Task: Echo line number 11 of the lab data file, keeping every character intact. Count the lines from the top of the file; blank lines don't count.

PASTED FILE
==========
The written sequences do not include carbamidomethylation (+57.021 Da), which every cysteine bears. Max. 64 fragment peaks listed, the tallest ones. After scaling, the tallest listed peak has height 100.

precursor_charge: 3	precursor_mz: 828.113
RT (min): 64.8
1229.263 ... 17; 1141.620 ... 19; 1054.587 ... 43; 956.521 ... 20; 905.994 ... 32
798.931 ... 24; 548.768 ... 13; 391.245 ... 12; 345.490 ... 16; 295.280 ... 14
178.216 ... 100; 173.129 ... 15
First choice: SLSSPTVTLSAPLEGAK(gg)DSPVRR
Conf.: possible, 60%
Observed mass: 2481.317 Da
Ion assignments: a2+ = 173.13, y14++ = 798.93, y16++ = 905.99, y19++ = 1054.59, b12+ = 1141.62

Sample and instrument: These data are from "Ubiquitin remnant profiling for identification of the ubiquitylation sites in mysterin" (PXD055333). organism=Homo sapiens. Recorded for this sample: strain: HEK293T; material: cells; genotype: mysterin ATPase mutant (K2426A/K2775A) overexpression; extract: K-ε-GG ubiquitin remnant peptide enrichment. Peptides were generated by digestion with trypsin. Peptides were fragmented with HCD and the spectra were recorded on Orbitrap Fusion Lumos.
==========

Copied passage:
Sample and instrument: These data are from "Ubiquitin remnant profiling for identification of the ubiquitylation sites in mysterin" (PXD055333). organism=Homo sapiens. Recorded for this sample: strain: HEK293T; material: cells; genotype: mysterin ATPase mutant (K2426A/K2775A) overexpression; extract: K-ε-GG ubiquitin remnant peptide enrichment. Peptides were generated by digestion with trypsin. Peptides were fragmented with HCD and the spectra were recorded on Orbitrap Fusion Lumos.